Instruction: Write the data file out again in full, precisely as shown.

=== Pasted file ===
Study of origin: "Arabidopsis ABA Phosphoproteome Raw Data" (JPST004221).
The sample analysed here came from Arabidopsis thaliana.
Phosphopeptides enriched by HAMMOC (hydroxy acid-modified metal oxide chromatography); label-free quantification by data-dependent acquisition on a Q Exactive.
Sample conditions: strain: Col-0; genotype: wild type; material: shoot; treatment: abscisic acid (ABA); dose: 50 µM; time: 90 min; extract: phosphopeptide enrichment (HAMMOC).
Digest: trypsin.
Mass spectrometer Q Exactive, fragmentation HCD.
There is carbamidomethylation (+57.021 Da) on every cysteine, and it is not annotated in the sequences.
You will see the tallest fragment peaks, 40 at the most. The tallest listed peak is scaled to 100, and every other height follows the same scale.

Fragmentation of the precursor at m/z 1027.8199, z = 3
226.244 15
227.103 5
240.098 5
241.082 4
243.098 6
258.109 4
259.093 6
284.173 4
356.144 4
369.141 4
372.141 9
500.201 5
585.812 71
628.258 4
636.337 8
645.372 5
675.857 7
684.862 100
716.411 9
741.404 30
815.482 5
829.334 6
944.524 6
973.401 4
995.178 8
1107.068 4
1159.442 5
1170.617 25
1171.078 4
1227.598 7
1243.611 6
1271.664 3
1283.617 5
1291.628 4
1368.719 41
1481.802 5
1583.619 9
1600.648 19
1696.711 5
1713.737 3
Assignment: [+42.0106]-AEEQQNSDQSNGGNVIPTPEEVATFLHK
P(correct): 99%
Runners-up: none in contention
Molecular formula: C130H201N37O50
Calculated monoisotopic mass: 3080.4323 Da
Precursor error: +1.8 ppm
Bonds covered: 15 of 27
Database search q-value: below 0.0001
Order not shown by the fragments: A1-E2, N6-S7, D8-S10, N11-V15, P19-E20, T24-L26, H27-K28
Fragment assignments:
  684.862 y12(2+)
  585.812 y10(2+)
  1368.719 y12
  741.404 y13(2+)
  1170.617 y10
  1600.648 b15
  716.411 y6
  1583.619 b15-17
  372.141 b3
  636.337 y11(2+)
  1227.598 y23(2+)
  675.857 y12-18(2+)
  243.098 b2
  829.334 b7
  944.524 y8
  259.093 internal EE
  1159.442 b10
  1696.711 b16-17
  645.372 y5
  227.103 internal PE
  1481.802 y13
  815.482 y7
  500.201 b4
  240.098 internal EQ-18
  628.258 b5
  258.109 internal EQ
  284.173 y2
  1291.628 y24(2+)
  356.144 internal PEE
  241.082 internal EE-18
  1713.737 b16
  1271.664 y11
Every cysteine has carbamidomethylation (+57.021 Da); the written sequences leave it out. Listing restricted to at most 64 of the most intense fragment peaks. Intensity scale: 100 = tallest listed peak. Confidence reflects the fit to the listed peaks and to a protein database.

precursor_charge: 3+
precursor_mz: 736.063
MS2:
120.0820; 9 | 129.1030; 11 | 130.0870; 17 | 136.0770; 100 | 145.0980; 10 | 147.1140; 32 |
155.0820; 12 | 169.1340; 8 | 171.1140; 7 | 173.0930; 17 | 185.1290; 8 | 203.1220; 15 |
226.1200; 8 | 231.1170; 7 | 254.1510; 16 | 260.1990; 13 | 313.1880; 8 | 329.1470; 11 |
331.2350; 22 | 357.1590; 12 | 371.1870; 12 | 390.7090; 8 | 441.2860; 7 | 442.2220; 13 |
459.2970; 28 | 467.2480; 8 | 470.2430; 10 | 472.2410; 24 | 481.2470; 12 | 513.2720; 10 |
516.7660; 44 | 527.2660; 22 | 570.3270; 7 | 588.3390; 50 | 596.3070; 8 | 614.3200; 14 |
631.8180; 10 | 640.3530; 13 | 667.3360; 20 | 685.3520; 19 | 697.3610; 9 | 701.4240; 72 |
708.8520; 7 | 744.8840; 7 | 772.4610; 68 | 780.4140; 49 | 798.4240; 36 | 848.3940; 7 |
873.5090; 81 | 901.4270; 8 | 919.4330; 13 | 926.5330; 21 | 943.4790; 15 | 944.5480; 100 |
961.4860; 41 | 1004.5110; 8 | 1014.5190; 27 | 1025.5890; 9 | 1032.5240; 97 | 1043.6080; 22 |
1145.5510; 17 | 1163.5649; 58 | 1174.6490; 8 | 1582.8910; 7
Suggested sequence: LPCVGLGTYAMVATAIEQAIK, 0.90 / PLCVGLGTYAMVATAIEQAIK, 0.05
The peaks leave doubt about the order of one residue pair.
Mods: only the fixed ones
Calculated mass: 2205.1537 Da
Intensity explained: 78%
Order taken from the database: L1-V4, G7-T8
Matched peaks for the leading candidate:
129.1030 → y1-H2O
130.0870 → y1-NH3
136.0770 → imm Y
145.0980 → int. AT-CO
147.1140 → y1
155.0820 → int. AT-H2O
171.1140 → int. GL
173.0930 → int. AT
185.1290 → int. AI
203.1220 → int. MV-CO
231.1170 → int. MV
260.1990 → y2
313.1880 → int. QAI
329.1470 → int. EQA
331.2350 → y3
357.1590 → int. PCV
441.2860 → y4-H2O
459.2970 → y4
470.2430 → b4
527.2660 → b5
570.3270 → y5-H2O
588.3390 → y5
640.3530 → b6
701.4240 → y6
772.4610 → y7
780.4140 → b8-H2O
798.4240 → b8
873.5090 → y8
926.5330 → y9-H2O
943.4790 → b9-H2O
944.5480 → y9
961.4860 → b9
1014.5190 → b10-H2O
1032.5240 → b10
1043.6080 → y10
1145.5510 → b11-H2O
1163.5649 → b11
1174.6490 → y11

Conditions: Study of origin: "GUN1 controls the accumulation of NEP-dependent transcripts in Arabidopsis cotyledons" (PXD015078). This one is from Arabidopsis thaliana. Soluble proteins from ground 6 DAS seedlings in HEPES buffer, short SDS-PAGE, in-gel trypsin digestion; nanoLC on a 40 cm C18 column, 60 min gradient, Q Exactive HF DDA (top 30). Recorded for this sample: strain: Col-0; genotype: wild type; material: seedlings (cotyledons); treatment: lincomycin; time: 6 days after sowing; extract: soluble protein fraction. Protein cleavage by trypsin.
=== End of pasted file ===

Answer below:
Study of origin: "Arabidopsis ABA Phosphoproteome Raw Data" (JPST004221).
The sample analysed here came from Arabidopsis thaliana.
Phosphopeptides enriched by HAMMOC (hydroxy acid-modified metal oxide chromatography); label-free quantification by data-dependent acquisition on a Q Exactive.
Sample conditions: strain: Col-0; genotype: wild type; material: shoot; treatment: abscisic acid (ABA); dose: 50 µM; time: 90 min; extract: phosphopeptide enrichment (HAMMOC).
Digest: trypsin.
Mass spectrometer Q Exactive, fragmentation HCD.
There is carbamidomethylation (+57.021 Da) on every cysteine, and it is not annotated in the sequences.
You will see the tallest fragment peaks, 40 at the most. The tallest listed peak is scaled to 100, and every other height follows the same scale.

Fragmentation of the precursor at m/z 1027.8199, z = 3
226.244 15
227.103 5
240.098 5
241.082 4
243.098 6
258.109 4
259.093 6
284.173 4
356.144 4
369.141 4
372.141 9
500.201 5
585.812 71
628.258 4
636.337 8
645.372 5
675.857 7
684.862 100
716.411 9
741.404 30
815.482 5
829.334 6
944.524 6
973.401 4
995.178 8
1107.068 4
1159.442 5
1170.617 25
1171.078 4
1227.598 7
1243.611 6
1271.664 3
1283.617 5
1291.628 4
1368.719 41
1481.802 5
1583.619 9
1600.648 19
1696.711 5
1713.737 3
Assignment: [+42.0106]-AEEQQNSDQSNGGNVIPTPEEVATFLHK
P(correct): 99%
Runners-up: none in contention
Molecular formula: C130H201N37O50
Calculated monoisotopic mass: 3080.4323 Da
Precursor error: +1.8 ppm
Bonds covered: 15 of 27
Database search q-value: below 0.0001
Order not shown by the fragments: A1-E2, N6-S7, D8-S10, N11-V15, P19-E20, T24-L26, H27-K28
Fragment assignments:
  684.862 y12(2+)
  585.812 y10(2+)
  1368.719 y12
  741.404 y13(2+)
  1170.617 y10
  1600.648 b15
  716.411 y6
  1583.619 b15-17
  372.141 b3
  636.337 y11(2+)
  1227.598 y23(2+)
  675.857 y12-18(2+)
  243.098 b2
  829.334 b7
  944.524 y8
  259.093 internal EE
  1159.442 b10
  1696.711 b16-17
  645.372 y5
  227.103 internal PE
  1481.802 y13
  815.482 y7
  500.201 b4
  240.098 internal EQ-18
  628.258 b5
  258.109 internal EQ
  284.173 y2
  1291.628 y24(2+)
  356.144 internal PEE
  241.082 internal EE-18
  1713.737 b16
  1271.664 y11
Every cysteine has carbamidomethylation (+57.021 Da); the written sequences leave it out. Listing restricted to at most 64 of the most intense fragment peaks. Intensity scale: 100 = tallest listed peak. Confidence reflects the fit to the listed peaks and to a protein database.

precursor_charge: 3+
precursor_mz: 736.063
MS2:
120.0820; 9 | 129.1030; 11 | 130.0870; 17 | 136.0770; 100 | 145.0980; 10 | 147.1140; 32 |
155.0820; 12 | 169.1340; 8 | 171.1140; 7 | 173.0930; 17 | 185.1290; 8 | 203.1220; 15 |
226.1200; 8 | 231.1170; 7 | 254.1510; 16 | 260.1990; 13 | 313.1880; 8 | 329.1470; 11 |
331.2350; 22 | 357.1590; 12 | 371.1870; 12 | 390.7090; 8 | 441.2860; 7 | 442.2220; 13 |
459.2970; 28 | 467.2480; 8 | 470.2430; 10 | 472.2410; 24 | 481.2470; 12 | 513.2720; 10 |
516.7660; 44 | 527.2660; 22 | 570.3270; 7 | 588.3390; 50 | 596.3070; 8 | 614.3200; 14 |
631.8180; 10 | 640.3530; 13 | 667.3360; 20 | 685.3520; 19 | 697.3610; 9 | 701.4240; 72 |
708.8520; 7 | 744.8840; 7 | 772.4610; 68 | 780.4140; 49 | 798.4240; 36 | 848.3940; 7 |
873.5090; 81 | 901.4270; 8 | 919.4330; 13 | 926.5330; 21 | 943.4790; 15 | 944.5480; 100 |
961.4860; 41 | 1004.5110; 8 | 1014.5190; 27 | 1025.5890; 9 | 1032.5240; 97 | 1043.6080; 22 |
1145.5510; 17 | 1163.5649; 58 | 1174.6490; 8 | 1582.8910; 7
Suggested sequence: LPCVGLGTYAMVATAIEQAIK, 0.90 / PLCVGLGTYAMVATAIEQAIK, 0.05
The peaks leave doubt about the order of one residue pair.
Mods: only the fixed ones
Calculated mass: 2205.1537 Da
Intensity explained: 78%
Order taken from the database: L1-V4, G7-T8
Matched peaks for the leading candidate:
129.1030 → y1-H2O
130.0870 → y1-NH3
136.0770 → imm Y
145.0980 → int. AT-CO
147.1140 → y1
155.0820 → int. AT-H2O
171.1140 → int. GL
173.0930 → int. AT
185.1290 → int. AI
203.1220 → int. MV-CO
231.1170 → int. MV
260.1990 → y2
313.1880 → int. QAI
329.1470 → int. EQA
331.2350 → y3
357.1590 → int. PCV
441.2860 → y4-H2O
459.2970 → y4
470.2430 → b4
527.2660 → b5
570.3270 → y5-H2O
588.3390 → y5
640.3530 → b6
701.4240 → y6
772.4610 → y7
780.4140 → b8-H2O
798.4240 → b8
873.5090 → y8
926.5330 → y9-H2O
943.4790 → b9-H2O
944.5480 → y9
961.4860 → b9
1014.5190 → b10-H2O
1032.5240 → b10
1043.6080 → y10
1145.5510 → b11-H2O
1163.5649 → b11
1174.6490 → y11

Conditions: Study of origin: "GUN1 controls the accumulation of NEP-dependent transcripts in Arabidopsis cotyledons" (PXD015078). This one is from Arabidopsis thaliana. Soluble proteins from ground 6 DAS seedlings in HEPES buffer, short SDS-PAGE, in-gel trypsin digestion; nanoLC on a 40 cm C18 column, 60 min gradient, Q Exactive HF DDA (top 30). Recorded for this sample: strain: Col-0; genotype: wild type; material: seedlings (cotyledons); treatment: lincomycin; time: 6 days after sowing; extract: soluble protein fraction. Protein cleavage by trypsin.